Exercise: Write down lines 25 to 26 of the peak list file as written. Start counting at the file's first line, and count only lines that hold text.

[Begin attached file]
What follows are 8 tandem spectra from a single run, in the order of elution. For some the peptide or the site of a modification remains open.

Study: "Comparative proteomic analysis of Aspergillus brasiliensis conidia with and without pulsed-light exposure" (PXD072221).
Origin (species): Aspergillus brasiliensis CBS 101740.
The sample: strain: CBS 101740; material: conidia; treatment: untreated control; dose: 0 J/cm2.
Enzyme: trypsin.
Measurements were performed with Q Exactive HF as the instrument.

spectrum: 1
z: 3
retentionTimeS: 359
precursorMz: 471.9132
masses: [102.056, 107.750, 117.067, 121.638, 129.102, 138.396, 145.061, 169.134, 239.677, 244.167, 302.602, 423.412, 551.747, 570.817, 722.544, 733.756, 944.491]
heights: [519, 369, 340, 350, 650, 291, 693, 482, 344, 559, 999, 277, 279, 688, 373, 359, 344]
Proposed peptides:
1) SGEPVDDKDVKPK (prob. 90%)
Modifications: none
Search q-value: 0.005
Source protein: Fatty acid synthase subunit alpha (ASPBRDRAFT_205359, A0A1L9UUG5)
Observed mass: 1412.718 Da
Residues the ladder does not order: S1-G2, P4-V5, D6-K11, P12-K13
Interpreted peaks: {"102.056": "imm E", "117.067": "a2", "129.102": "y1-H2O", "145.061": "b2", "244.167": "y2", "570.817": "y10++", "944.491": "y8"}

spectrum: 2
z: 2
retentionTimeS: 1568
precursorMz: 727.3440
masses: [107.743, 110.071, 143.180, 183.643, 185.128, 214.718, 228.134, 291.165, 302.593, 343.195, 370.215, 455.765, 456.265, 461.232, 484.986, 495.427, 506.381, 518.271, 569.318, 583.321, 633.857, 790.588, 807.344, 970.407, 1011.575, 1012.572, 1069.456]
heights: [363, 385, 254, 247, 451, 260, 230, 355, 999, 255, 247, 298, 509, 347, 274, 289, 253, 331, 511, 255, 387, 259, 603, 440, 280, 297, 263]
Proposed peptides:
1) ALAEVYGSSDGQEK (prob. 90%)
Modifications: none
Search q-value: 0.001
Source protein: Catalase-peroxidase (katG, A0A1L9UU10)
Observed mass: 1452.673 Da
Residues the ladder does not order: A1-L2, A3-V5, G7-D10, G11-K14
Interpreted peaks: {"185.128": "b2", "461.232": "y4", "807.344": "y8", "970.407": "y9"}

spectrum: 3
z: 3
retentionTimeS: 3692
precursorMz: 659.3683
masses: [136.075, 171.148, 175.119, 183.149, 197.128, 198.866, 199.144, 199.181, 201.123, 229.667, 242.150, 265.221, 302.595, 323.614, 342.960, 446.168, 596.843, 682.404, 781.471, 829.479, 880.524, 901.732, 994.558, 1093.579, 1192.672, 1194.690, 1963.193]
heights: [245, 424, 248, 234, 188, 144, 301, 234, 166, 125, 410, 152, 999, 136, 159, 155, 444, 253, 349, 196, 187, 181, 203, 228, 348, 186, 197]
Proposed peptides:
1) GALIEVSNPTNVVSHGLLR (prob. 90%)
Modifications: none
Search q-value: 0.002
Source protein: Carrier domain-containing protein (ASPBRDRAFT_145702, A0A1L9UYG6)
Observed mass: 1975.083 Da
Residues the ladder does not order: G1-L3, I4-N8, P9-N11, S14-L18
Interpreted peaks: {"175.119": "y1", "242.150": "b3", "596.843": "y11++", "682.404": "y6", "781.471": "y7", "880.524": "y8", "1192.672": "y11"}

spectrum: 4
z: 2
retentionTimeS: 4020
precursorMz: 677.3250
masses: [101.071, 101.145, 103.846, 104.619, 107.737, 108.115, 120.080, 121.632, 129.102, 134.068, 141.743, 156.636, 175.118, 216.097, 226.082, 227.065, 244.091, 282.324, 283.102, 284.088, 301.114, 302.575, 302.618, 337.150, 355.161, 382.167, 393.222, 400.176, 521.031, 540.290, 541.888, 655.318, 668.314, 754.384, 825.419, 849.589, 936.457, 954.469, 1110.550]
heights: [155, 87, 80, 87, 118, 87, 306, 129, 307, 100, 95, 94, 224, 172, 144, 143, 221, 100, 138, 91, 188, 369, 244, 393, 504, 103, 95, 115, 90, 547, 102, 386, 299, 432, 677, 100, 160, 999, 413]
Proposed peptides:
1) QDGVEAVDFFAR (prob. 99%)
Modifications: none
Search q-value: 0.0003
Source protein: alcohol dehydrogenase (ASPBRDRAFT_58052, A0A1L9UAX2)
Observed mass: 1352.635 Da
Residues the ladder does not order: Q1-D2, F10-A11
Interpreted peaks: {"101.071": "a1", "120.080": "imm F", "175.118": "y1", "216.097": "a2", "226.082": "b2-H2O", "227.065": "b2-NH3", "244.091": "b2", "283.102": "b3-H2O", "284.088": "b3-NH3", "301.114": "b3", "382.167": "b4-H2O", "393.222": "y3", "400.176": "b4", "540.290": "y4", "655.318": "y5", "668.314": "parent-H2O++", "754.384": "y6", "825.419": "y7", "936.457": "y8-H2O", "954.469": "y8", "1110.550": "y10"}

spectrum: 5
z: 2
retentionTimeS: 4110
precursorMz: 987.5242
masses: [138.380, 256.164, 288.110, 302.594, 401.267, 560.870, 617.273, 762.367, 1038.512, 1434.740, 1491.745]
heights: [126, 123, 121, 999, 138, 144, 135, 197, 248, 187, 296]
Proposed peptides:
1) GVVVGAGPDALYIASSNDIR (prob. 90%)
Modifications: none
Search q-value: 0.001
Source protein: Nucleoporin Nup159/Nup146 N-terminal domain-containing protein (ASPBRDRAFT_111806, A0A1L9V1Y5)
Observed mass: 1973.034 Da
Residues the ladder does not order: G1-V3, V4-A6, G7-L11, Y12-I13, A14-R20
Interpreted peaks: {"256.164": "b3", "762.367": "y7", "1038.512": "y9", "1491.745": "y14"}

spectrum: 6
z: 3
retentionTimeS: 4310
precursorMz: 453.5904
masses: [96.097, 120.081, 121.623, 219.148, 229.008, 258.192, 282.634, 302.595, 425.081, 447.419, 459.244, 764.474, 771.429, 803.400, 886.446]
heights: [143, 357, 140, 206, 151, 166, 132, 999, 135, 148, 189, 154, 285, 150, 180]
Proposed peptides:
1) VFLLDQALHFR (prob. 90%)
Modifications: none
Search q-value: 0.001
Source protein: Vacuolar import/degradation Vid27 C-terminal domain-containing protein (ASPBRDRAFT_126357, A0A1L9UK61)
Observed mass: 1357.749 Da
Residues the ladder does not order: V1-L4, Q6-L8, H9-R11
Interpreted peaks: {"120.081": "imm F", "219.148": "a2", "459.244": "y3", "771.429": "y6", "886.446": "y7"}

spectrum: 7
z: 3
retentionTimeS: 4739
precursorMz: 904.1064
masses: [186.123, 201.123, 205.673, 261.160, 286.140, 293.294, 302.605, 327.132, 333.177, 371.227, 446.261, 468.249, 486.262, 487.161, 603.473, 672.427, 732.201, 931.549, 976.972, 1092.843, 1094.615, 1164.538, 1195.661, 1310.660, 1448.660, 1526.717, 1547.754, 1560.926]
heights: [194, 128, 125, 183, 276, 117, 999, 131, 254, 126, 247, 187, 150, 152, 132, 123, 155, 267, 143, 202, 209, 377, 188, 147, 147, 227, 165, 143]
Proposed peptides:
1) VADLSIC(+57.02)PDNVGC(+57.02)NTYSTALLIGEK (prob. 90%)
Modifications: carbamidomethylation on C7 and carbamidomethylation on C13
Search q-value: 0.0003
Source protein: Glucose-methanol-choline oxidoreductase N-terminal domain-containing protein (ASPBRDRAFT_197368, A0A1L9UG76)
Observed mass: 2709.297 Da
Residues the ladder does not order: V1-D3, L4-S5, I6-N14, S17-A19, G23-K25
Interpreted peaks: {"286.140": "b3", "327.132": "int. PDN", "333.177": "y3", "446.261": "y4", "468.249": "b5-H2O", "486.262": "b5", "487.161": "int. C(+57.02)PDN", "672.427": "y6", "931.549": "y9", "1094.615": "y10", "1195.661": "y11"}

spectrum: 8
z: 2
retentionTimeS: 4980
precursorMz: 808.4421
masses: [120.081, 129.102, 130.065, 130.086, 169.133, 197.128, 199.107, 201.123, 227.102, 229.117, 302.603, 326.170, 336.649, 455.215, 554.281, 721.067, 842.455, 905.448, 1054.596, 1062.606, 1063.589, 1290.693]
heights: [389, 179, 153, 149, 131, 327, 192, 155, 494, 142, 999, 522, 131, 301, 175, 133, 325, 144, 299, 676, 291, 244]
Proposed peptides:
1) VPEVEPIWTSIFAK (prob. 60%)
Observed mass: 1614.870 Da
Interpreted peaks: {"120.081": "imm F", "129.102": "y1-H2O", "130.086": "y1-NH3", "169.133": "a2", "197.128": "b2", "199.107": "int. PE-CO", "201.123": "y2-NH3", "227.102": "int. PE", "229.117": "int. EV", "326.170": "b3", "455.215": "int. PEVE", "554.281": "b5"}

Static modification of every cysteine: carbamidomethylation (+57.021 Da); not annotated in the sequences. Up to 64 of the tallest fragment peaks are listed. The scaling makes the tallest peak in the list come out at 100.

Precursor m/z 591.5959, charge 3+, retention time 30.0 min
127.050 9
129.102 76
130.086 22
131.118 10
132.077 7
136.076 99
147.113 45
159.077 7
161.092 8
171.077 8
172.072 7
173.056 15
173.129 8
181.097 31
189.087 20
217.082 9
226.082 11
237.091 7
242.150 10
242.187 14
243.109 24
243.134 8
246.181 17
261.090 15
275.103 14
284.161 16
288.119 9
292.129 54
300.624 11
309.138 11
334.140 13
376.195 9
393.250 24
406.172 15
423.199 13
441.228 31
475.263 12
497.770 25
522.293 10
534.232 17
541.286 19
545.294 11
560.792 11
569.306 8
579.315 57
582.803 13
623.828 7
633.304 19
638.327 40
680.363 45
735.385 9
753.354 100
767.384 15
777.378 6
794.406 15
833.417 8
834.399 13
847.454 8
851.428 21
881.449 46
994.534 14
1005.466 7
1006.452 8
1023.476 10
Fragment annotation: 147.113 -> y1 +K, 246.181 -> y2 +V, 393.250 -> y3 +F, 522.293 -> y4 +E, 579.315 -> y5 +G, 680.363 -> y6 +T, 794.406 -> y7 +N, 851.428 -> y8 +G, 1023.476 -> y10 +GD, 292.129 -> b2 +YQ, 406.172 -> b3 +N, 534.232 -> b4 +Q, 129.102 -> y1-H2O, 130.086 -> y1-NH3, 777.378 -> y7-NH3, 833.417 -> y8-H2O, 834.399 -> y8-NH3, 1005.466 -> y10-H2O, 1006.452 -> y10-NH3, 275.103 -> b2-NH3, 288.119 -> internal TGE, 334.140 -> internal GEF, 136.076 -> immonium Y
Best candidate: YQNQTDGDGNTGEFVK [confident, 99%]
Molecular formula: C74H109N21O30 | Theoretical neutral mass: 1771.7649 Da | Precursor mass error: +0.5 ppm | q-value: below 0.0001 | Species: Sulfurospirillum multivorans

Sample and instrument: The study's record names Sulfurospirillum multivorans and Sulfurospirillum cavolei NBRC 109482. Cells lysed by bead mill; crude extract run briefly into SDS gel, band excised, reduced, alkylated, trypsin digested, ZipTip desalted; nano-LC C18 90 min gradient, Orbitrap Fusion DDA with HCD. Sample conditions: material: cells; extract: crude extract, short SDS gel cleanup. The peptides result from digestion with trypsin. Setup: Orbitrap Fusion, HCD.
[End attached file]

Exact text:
masses: [107.743, 110.071, 143.180, 183.643, 185.128, 214.718, 228.134, 291.165, 302.593, 343.195, 370.215, 455.765, 456.265, 461.232, 484.986, 495.427, 506.381, 518.271, 569.318, 583.321, 633.857, 790.588, 807.344, 970.407, 1011.575, 1012.572, 1069.456]
heights: [363, 385, 254, 247, 451, 260, 230, 355, 999, 255, 247, 298, 509, 347, 274, 289, 253, 331, 511, 255, 387, 259, 603, 440, 280, 297, 263]